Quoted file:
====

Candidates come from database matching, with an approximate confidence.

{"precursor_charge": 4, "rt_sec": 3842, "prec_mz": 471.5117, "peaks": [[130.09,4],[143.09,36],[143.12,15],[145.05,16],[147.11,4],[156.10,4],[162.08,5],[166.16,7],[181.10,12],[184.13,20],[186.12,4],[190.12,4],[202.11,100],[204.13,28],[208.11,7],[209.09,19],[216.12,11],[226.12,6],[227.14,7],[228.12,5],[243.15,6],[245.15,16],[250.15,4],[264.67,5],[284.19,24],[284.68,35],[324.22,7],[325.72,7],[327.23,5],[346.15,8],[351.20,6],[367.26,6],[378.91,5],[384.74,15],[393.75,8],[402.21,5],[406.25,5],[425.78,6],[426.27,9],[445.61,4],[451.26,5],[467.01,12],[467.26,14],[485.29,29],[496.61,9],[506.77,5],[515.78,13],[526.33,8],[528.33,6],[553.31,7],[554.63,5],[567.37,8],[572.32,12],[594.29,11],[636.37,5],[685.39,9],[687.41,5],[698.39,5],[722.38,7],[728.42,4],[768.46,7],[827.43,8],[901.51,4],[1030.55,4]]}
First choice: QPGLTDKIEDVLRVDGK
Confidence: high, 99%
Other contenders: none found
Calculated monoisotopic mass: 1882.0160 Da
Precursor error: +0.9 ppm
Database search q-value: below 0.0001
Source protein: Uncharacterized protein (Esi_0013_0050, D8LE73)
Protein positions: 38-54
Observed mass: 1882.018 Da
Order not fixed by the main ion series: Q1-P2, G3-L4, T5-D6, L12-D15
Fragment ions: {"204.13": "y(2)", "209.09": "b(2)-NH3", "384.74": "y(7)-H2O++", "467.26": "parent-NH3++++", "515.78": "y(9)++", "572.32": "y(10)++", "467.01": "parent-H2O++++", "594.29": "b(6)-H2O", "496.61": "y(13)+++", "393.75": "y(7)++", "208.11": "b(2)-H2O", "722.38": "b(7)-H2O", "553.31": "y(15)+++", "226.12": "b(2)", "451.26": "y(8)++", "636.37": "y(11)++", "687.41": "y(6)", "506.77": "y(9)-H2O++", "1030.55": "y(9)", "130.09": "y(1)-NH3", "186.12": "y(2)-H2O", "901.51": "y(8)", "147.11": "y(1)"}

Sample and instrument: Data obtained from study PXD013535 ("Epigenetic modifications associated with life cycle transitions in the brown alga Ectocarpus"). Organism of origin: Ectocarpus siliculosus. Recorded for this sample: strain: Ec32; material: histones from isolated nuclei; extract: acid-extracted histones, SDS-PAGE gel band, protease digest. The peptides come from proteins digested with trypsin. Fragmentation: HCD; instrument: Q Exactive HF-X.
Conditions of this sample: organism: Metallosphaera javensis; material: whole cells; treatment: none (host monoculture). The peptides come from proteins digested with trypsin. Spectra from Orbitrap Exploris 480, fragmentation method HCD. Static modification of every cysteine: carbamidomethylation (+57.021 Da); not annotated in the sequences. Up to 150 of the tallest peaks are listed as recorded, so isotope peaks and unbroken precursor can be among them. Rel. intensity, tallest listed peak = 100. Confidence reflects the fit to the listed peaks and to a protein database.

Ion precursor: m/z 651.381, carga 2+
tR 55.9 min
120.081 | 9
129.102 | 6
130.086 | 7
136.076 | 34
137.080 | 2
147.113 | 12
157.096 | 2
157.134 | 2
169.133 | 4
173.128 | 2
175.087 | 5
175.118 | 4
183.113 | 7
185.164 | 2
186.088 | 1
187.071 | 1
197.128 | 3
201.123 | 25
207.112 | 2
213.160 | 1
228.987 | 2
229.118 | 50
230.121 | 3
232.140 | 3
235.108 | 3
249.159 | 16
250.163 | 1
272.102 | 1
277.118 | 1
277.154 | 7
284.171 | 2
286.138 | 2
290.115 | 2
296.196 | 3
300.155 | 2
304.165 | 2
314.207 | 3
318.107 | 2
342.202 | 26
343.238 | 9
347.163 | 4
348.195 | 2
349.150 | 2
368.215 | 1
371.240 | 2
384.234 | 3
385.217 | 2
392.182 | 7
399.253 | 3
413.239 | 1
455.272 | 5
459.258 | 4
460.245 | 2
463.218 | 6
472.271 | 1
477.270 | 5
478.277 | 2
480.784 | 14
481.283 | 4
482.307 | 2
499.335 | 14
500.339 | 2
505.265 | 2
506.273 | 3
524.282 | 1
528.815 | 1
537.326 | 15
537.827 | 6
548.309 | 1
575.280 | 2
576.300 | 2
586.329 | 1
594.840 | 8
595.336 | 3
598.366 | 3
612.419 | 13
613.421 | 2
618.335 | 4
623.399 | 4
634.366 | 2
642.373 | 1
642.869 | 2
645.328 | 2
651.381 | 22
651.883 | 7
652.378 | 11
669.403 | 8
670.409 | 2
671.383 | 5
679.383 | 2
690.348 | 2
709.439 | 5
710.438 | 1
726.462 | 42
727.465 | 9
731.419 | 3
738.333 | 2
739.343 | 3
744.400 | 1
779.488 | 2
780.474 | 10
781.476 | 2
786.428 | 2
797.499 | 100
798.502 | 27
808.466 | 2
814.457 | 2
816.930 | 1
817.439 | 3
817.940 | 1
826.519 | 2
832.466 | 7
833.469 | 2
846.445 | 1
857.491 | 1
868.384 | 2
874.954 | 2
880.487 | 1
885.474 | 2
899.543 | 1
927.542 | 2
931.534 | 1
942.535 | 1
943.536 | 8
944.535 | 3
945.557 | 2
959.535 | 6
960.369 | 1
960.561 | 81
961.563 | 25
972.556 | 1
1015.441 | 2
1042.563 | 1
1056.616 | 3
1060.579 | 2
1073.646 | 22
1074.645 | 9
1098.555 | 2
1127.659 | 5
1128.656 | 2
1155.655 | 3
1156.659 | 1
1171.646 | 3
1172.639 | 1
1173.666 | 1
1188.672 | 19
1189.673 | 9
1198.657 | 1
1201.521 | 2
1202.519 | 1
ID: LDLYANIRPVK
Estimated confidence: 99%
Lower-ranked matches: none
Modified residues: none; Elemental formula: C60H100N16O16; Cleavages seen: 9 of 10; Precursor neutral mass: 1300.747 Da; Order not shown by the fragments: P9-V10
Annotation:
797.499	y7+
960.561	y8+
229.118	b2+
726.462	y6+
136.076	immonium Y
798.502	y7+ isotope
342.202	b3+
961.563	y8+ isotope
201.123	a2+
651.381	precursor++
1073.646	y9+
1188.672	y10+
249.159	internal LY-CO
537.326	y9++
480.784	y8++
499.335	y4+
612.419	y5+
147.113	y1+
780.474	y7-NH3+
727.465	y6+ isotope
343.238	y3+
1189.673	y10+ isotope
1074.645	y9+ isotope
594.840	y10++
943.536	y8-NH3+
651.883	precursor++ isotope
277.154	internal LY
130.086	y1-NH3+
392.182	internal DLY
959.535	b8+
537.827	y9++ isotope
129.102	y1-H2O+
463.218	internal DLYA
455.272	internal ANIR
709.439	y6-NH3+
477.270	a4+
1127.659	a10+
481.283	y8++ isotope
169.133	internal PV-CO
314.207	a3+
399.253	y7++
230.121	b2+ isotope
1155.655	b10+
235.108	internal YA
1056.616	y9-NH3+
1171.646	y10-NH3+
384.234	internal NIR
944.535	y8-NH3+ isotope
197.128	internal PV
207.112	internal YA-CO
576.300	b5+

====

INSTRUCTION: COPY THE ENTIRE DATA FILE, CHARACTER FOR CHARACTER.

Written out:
Candidates come from database matching, with an approximate confidence.

{"precursor_charge": 4, "rt_sec": 3842, "prec_mz": 471.5117, "peaks": [[130.09,4],[143.09,36],[143.12,15],[145.05,16],[147.11,4],[156.10,4],[162.08,5],[166.16,7],[181.10,12],[184.13,20],[186.12,4],[190.12,4],[202.11,100],[204.13,28],[208.11,7],[209.09,19],[216.12,11],[226.12,6],[227.14,7],[228.12,5],[243.15,6],[245.15,16],[250.15,4],[264.67,5],[284.19,24],[284.68,35],[324.22,7],[325.72,7],[327.23,5],[346.15,8],[351.20,6],[367.26,6],[378.91,5],[384.74,15],[393.75,8],[402.21,5],[406.25,5],[425.78,6],[426.27,9],[445.61,4],[451.26,5],[467.01,12],[467.26,14],[485.29,29],[496.61,9],[506.77,5],[515.78,13],[526.33,8],[528.33,6],[553.31,7],[554.63,5],[567.37,8],[572.32,12],[594.29,11],[636.37,5],[685.39,9],[687.41,5],[698.39,5],[722.38,7],[728.42,4],[768.46,7],[827.43,8],[901.51,4],[1030.55,4]]}
First choice: QPGLTDKIEDVLRVDGK
Confidence: high, 99%
Other contenders: none found
Calculated monoisotopic mass: 1882.0160 Da
Precursor error: +0.9 ppm
Database search q-value: below 0.0001
Source protein: Uncharacterized protein (Esi_0013_0050, D8LE73)
Protein positions: 38-54
Observed mass: 1882.018 Da
Order not fixed by the main ion series: Q1-P2, G3-L4, T5-D6, L12-D15
Fragment ions: {"204.13": "y(2)", "209.09": "b(2)-NH3", "384.74": "y(7)-H2O++", "467.26": "parent-NH3++++", "515.78": "y(9)++", "572.32": "y(10)++", "467.01": "parent-H2O++++", "594.29": "b(6)-H2O", "496.61": "y(13)+++", "393.75": "y(7)++", "208.11": "b(2)-H2O", "722.38": "b(7)-H2O", "553.31": "y(15)+++", "226.12": "b(2)", "451.26": "y(8)++", "636.37": "y(11)++", "687.41": "y(6)", "506.77": "y(9)-H2O++", "1030.55": "y(9)", "130.09": "y(1)-NH3", "186.12": "y(2)-H2O", "901.51": "y(8)", "147.11": "y(1)"}

Sample and instrument: Data obtained from study PXD013535 ("Epigenetic modifications associated with life cycle transitions in the brown alga Ectocarpus"). Organism of origin: Ectocarpus siliculosus. Recorded for this sample: strain: Ec32; material: histones from isolated nuclei; extract: acid-extracted histones, SDS-PAGE gel band, protease digest. The peptides come from proteins digested with trypsin. Fragmentation: HCD; instrument: Q Exactive HF-X.
Conditions of this sample: organism: Metallosphaera javensis; material: whole cells; treatment: none (host monoculture). The peptides come from proteins digested with trypsin. Spectra from Orbitrap Exploris 480, fragmentation method HCD. Static modification of every cysteine: carbamidomethylation (+57.021 Da); not annotated in the sequences. Up to 150 of the tallest peaks are listed as recorded, so isotope peaks and unbroken precursor can be among them. Rel. intensity, tallest listed peak = 100. Confidence reflects the fit to the listed peaks and to a protein database.

Ion precursor: m/z 651.381, carga 2+
tR 55.9 min
120.081 | 9
129.102 | 6
130.086 | 7
136.076 | 34
137.080 | 2
147.113 | 12
157.096 | 2
157.134 | 2
169.133 | 4
173.128 | 2
175.087 | 5
175.118 | 4
183.113 | 7
185.164 | 2
186.088 | 1
187.071 | 1
197.128 | 3
201.123 | 25
207.112 | 2
213.160 | 1
228.987 | 2
229.118 | 50
230.121 | 3
232.140 | 3
235.108 | 3
249.159 | 16
250.163 | 1
272.102 | 1
277.118 | 1
277.154 | 7
284.171 | 2
286.138 | 2
290.115 | 2
296.196 | 3
300.155 | 2
304.165 | 2
314.207 | 3
318.107 | 2
342.202 | 26
343.238 | 9
347.163 | 4
348.195 | 2
349.150 | 2
368.215 | 1
371.240 | 2
384.234 | 3
385.217 | 2
392.182 | 7
399.253 | 3
413.239 | 1
455.272 | 5
459.258 | 4
460.245 | 2
463.218 | 6
472.271 | 1
477.270 | 5
478.277 | 2
480.784 | 14
481.283 | 4
482.307 | 2
499.335 | 14
500.339 | 2
505.265 | 2
506.273 | 3
524.282 | 1
528.815 | 1
537.326 | 15
537.827 | 6
548.309 | 1
575.280 | 2
576.300 | 2
586.329 | 1
594.840 | 8
595.336 | 3
598.366 | 3
612.419 | 13
613.421 | 2
618.335 | 4
623.399 | 4
634.366 | 2
642.373 | 1
642.869 | 2
645.328 | 2
651.381 | 22
651.883 | 7
652.378 | 11
669.403 | 8
670.409 | 2
671.383 | 5
679.383 | 2
690.348 | 2
709.439 | 5
710.438 | 1
726.462 | 42
727.465 | 9
731.419 | 3
738.333 | 2
739.343 | 3
744.400 | 1
779.488 | 2
780.474 | 10
781.476 | 2
786.428 | 2
797.499 | 100
798.502 | 27
808.466 | 2
814.457 | 2
816.930 | 1
817.439 | 3
817.940 | 1
826.519 | 2
832.466 | 7
833.469 | 2
846.445 | 1
857.491 | 1
868.384 | 2
874.954 | 2
880.487 | 1
885.474 | 2
899.543 | 1
927.542 | 2
931.534 | 1
942.535 | 1
943.536 | 8
944.535 | 3
945.557 | 2
959.535 | 6
960.369 | 1
960.561 | 81
961.563 | 25
972.556 | 1
1015.441 | 2
1042.563 | 1
1056.616 | 3
1060.579 | 2
1073.646 | 22
1074.645 | 9
1098.555 | 2
1127.659 | 5
1128.656 | 2
1155.655 | 3
1156.659 | 1
1171.646 | 3
1172.639 | 1
1173.666 | 1
1188.672 | 19
1189.673 | 9
1198.657 | 1
1201.521 | 2
1202.519 | 1
ID: LDLYANIRPVK
Estimated confidence: 99%
Lower-ranked matches: none
Modified residues: none; Elemental formula: C60H100N16O16; Cleavages seen: 9 of 10; Precursor neutral mass: 1300.747 Da; Order not shown by the fragments: P9-V10
Annotation:
797.499	y7+
960.561	y8+
229.118	b2+
726.462	y6+
136.076	immonium Y
798.502	y7+ isotope
342.202	b3+
961.563	y8+ isotope
201.123	a2+
651.381	precursor++
1073.646	y9+
1188.672	y10+
249.159	internal LY-CO
537.326	y9++
480.784	y8++
499.335	y4+
612.419	y5+
147.113	y1+
780.474	y7-NH3+
727.465	y6+ isotope
343.238	y3+
1189.673	y10+ isotope
1074.645	y9+ isotope
594.840	y10++
943.536	y8-NH3+
651.883	precursor++ isotope
277.154	internal LY
130.086	y1-NH3+
392.182	internal DLY
959.535	b8+
537.827	y9++ isotope
129.102	y1-H2O+
463.218	internal DLYA
455.272	internal ANIR
709.439	y6-NH3+
477.270	a4+
1127.659	a10+
481.283	y8++ isotope
169.133	internal PV-CO
314.207	a3+
399.253	y7++
230.121	b2+ isotope
1155.655	b10+
235.108	internal YA
1056.616	y9-NH3+
1171.646	y10-NH3+
384.234	internal NIR
944.535	y8-NH3+ isotope
197.128	internal PV
207.112	internal YA-CO
576.300	b5+